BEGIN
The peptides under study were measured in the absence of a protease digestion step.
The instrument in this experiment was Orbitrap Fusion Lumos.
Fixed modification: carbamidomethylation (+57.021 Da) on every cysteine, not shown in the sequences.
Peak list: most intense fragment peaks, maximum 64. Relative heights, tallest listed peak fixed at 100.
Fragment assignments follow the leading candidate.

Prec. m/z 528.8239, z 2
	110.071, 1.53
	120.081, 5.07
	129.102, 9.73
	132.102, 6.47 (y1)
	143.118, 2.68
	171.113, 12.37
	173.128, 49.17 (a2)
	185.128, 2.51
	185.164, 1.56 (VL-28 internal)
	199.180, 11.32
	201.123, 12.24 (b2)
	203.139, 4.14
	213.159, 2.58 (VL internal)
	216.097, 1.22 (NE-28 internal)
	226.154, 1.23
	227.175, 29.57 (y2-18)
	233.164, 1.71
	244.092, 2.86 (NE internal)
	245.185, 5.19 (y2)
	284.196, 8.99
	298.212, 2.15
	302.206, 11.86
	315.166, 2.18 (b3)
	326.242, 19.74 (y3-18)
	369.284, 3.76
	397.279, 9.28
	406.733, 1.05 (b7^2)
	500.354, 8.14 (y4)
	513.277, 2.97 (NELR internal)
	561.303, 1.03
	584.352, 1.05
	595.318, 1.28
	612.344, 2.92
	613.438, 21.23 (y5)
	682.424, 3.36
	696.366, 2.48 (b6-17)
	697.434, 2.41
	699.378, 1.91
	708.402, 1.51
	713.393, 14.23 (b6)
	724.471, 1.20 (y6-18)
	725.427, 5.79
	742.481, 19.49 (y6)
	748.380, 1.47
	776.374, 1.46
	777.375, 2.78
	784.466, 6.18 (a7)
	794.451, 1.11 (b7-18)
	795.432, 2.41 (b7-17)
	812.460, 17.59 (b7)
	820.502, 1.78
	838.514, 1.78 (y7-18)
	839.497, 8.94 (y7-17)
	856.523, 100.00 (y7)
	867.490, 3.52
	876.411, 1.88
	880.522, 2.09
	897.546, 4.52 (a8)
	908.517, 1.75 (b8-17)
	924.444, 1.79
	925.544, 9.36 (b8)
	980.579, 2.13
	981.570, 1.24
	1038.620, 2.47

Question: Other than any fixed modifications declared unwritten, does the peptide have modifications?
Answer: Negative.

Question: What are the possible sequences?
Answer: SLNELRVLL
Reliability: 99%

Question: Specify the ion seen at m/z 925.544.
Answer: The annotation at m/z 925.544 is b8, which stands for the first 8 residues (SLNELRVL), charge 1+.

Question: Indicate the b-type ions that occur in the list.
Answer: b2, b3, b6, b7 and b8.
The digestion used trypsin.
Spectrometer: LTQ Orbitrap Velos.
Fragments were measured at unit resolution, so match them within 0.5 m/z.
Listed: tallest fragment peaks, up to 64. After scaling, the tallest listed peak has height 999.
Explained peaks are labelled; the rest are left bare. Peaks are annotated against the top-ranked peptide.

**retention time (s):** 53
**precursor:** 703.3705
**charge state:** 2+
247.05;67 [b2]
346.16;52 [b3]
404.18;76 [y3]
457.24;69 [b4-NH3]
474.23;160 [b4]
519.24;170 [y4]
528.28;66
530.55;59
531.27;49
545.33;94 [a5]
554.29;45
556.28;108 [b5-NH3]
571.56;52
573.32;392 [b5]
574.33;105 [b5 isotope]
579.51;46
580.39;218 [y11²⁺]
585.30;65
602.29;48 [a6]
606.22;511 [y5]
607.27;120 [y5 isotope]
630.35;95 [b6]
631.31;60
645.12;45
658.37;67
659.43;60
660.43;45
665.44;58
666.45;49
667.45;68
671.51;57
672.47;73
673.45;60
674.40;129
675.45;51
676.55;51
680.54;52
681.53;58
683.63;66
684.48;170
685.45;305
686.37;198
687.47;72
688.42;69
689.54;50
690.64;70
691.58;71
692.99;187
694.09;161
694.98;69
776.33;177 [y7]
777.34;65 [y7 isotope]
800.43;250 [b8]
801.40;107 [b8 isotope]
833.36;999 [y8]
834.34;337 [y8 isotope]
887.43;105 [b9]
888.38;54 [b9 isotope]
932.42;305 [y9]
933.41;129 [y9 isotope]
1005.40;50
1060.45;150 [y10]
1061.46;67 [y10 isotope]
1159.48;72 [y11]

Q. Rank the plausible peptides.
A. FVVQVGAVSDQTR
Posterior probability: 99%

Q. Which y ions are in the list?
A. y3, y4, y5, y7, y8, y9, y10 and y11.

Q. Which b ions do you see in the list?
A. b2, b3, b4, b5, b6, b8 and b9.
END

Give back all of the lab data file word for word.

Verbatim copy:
The peptides under study were measured in the absence of a protease digestion step.
The instrument in this experiment was Orbitrap Fusion Lumos.
Fixed modification: carbamidomethylation (+57.021 Da) on every cysteine, not shown in the sequences.
Peak list: most intense fragment peaks, maximum 64. Relative heights, tallest listed peak fixed at 100.
Fragment assignments follow the leading candidate.

Prec. m/z 528.8239, z 2
	110.071, 1.53
	120.081, 5.07
	129.102, 9.73
	132.102, 6.47 (y1)
	143.118, 2.68
	171.113, 12.37
	173.128, 49.17 (a2)
	185.128, 2.51
	185.164, 1.56 (VL-28 internal)
	199.180, 11.32
	201.123, 12.24 (b2)
	203.139, 4.14
	213.159, 2.58 (VL internal)
	216.097, 1.22 (NE-28 internal)
	226.154, 1.23
	227.175, 29.57 (y2-18)
	233.164, 1.71
	244.092, 2.86 (NE internal)
	245.185, 5.19 (y2)
	284.196, 8.99
	298.212, 2.15
	302.206, 11.86
	315.166, 2.18 (b3)
	326.242, 19.74 (y3-18)
	369.284, 3.76
	397.279, 9.28
	406.733, 1.05 (b7^2)
	500.354, 8.14 (y4)
	513.277, 2.97 (NELR internal)
	561.303, 1.03
	584.352, 1.05
	595.318, 1.28
	612.344, 2.92
	613.438, 21.23 (y5)
	682.424, 3.36
	696.366, 2.48 (b6-17)
	697.434, 2.41
	699.378, 1.91
	708.402, 1.51
	713.393, 14.23 (b6)
	724.471, 1.20 (y6-18)
	725.427, 5.79
	742.481, 19.49 (y6)
	748.380, 1.47
	776.374, 1.46
	777.375, 2.78
	784.466, 6.18 (a7)
	794.451, 1.11 (b7-18)
	795.432, 2.41 (b7-17)
	812.460, 17.59 (b7)
	820.502, 1.78
	838.514, 1.78 (y7-18)
	839.497, 8.94 (y7-17)
	856.523, 100.00 (y7)
	867.490, 3.52
	876.411, 1.88
	880.522, 2.09
	897.546, 4.52 (a8)
	908.517, 1.75 (b8-17)
	924.444, 1.79
	925.544, 9.36 (b8)
	980.579, 2.13
	981.570, 1.24
	1038.620, 2.47

Question: Other than any fixed modifications declared unwritten, does the peptide have modifications?
Answer: Negative.

Question: What are the possible sequences?
Answer: SLNELRVLL
Reliability: 99%

Question: Specify the ion seen at m/z 925.544.
Answer: The annotation at m/z 925.544 is b8, which stands for the first 8 residues (SLNELRVL), charge 1+.

Question: Indicate the b-type ions that occur in the list.
Answer: b2, b3, b6, b7 and b8.
The digestion used trypsin.
Spectrometer: LTQ Orbitrap Velos.
Fragments were measured at unit resolution, so match them within 0.5 m/z.
Listed: tallest fragment peaks, up to 64. After scaling, the tallest listed peak has height 999.
Explained peaks are labelled; the rest are left bare. Peaks are annotated against the top-ranked peptide.

**retention time (s):** 53
**precursor:** 703.3705
**charge state:** 2+
247.05;67 [b2]
346.16;52 [b3]
404.18;76 [y3]
457.24;69 [b4-NH3]
474.23;160 [b4]
519.24;170 [y4]
528.28;66
530.55;59
531.27;49
545.33;94 [a5]
554.29;45
556.28;108 [b5-NH3]
571.56;52
573.32;392 [b5]
574.33;105 [b5 isotope]
579.51;46
580.39;218 [y11²⁺]
585.30;65
602.29;48 [a6]
606.22;511 [y5]
607.27;120 [y5 isotope]
630.35;95 [b6]
631.31;60
645.12;45
658.37;67
659.43;60
660.43;45
665.44;58
666.45;49
667.45;68
671.51;57
672.47;73
673.45;60
674.40;129
675.45;51
676.55;51
680.54;52
681.53;58
683.63;66
684.48;170
685.45;305
686.37;198
687.47;72
688.42;69
689.54;50
690.64;70
691.58;71
692.99;187
694.09;161
694.98;69
776.33;177 [y7]
777.34;65 [y7 isotope]
800.43;250 [b8]
801.40;107 [b8 isotope]
833.36;999 [y8]
834.34;337 [y8 isotope]
887.43;105 [b9]
888.38;54 [b9 isotope]
932.42;305 [y9]
933.41;129 [y9 isotope]
1005.40;50
1060.45;150 [y10]
1061.46;67 [y10 isotope]
1159.48;72 [y11]

Q. Rank the plausible peptides.
A. FVVQVGAVSDQTR
Posterior probability: 99%

Q. Which y ions are in the list?
A. y3, y4, y5, y7, y8, y9, y10 and y11.

Q. Which b ions do you see in the list?
A. b2, b3, b4, b5, b6, b8 and b9.